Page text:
Politics Is Contentious Because So Much Is at Stake
Increasing political polarization is a critical symptom of the ever-growing power of the national government.
While much of the American media will be focused on James Comey’s testimony this Thursday or pursuing other ancillary stories pertaining to Donald Trump’s presidency, they’re missing a much larger development that will have a significant impact on national politics. It’s no secret the media is engaged in a war of words with Trump and his surrogates. But they have been so focused on the foibles emanating from the White House that they have completely ignored the Democrat Party’s failure to develop a coherent policy message or a plan that addresses any of the challenges facing the country.
Following Hillary Clinton’s dramatic loss last November, the Democrat Party was in a state of shock and disbelief. Much like the stages of grief, Democrats wrestled with the feelings of anger and depression following the election. However, since Trump became the president in January, Democrats have made a conscious decision to ignore the last stage of grief, acceptance. Instead, they are morphing into a vapid and recalcitrant mob more fixated on creating dissension at the national level and waging a war against any decision made by the current administration. They call it the Resistance™.
This type of political polarization is not only dangerous for the two-party system but a critical symptom of a disease that has metastasized over the last 50 years — the ever-growing power of the national government.
One of the main reasons for intense national power struggles is because of the amount of influence that resides in the nation’s capital. In his insightful analysis last fall, our own John Bastiat argued, “Decisions that used to be made by individual states or local governments are now decided somewhere in Washington, DC, often by a single branch, or even worse — and more often the case — an unaccountable sub-entity within that branch. As a result, elections nowadays are ‘for all the marbles.’”
The solution to this vexing problem is to redistribute power amongst the three branches of government and back to the states. Sadly, this scenario won’t likely be happening anytime soon. This situation is one of the main reasons why the Democrat Party focuses so much time and energy on devoting assets to national races and eschewing races at the state and local levels.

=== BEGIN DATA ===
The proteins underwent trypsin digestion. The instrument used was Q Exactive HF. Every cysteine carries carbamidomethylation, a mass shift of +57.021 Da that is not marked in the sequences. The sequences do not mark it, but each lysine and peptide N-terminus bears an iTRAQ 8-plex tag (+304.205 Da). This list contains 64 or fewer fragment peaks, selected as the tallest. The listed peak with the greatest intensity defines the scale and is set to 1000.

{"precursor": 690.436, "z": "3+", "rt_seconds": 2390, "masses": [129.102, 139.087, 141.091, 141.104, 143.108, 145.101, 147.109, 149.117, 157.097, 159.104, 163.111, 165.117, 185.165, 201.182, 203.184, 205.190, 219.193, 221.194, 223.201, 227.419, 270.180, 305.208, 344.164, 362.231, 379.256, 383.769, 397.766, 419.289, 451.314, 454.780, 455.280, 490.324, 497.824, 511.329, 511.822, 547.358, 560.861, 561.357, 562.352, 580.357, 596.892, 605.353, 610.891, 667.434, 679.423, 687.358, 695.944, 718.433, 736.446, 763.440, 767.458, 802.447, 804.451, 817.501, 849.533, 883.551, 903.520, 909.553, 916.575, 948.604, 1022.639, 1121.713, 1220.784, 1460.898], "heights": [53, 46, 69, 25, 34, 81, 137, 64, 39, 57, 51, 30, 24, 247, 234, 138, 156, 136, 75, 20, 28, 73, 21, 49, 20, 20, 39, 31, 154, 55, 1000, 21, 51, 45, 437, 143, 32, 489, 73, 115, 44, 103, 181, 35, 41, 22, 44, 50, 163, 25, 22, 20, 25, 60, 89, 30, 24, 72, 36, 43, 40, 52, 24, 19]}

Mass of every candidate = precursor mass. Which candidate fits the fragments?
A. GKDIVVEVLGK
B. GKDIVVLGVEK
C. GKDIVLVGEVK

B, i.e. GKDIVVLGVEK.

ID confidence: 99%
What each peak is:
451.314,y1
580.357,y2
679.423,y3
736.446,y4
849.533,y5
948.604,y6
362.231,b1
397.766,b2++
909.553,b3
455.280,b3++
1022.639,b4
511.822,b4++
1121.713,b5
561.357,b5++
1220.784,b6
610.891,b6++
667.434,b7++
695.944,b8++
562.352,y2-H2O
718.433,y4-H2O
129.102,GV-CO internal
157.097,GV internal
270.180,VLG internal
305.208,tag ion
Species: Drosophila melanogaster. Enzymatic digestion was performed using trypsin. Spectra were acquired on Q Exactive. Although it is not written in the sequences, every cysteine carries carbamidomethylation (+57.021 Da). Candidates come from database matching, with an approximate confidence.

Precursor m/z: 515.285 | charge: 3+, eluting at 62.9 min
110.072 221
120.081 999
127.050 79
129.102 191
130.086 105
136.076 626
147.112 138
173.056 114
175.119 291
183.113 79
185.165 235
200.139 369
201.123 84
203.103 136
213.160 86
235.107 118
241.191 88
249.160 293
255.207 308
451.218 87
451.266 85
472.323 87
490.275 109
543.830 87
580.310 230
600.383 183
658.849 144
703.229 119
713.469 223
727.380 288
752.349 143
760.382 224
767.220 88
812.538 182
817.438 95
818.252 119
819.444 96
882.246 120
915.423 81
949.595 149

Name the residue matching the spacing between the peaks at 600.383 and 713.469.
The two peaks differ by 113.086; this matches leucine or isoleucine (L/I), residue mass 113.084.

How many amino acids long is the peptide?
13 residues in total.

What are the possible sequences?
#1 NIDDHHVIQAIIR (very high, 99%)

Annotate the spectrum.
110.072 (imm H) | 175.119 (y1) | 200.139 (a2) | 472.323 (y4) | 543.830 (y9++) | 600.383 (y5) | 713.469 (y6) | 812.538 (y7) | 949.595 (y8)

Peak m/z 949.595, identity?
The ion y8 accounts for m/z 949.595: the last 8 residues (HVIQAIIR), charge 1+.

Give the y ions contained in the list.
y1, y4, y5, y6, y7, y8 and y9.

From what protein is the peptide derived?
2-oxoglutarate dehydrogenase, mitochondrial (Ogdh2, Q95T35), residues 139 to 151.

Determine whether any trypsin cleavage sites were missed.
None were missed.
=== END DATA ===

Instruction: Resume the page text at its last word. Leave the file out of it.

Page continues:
A look at the 2016 Democrat Party platform shows a leftist platform focused on usurping control from the lowest levels of government and bringing all decision-making to the national level. The Democrat Party has been in a tailspin for the last eight years, as evidenced by their loss of 12 governorships and numerous state houses. This dynamic doesn’t look like it will be changing anytime soon, as Republican candidates have won the last two special House elections and the mayor’s race in Omaha, Nebraska. In many ways, Democrats have zeroed in on the White House at the expense of building from the ground up.
It’s ironic that the Democrat Party touts itself as being an inclusive entity, yet it has no problem shunning anyone who doesn’t march in lockstep with its progressive and far-left agenda. That’s why Democrats have difficulties finding quality candidates to run for office. It’s also a reason why their main power bases are relegated to the Northeast and Pacific regions of the country. However, this dynamic can change rapidly if the Republican Party fails to follow through on its promises from the last election cycle.
If the Grand Old Party wants to continue holding majorities in the House and Senate, Republicans must find creative ways to enact changes to the personal and business tax codes, pass an infrastructure bill, replace the Affordable Care Act, and most importantly, avoid any legislation that takes power away from the state and local levels.
While many Republicans had high hopes for President Trump, it’s apparent he has little appetite for leading the Party, and if he continues his self-destructive behavior, he will soon find his administration in no position to develop or execute policy. Therefore, it will be incumbent upon the GOP leadership to lead in a manner that reflects the values of the membership and act in the best interests of all Americans. Anything short of that will be political malpractice because, after all, a lot of marbles are at stake.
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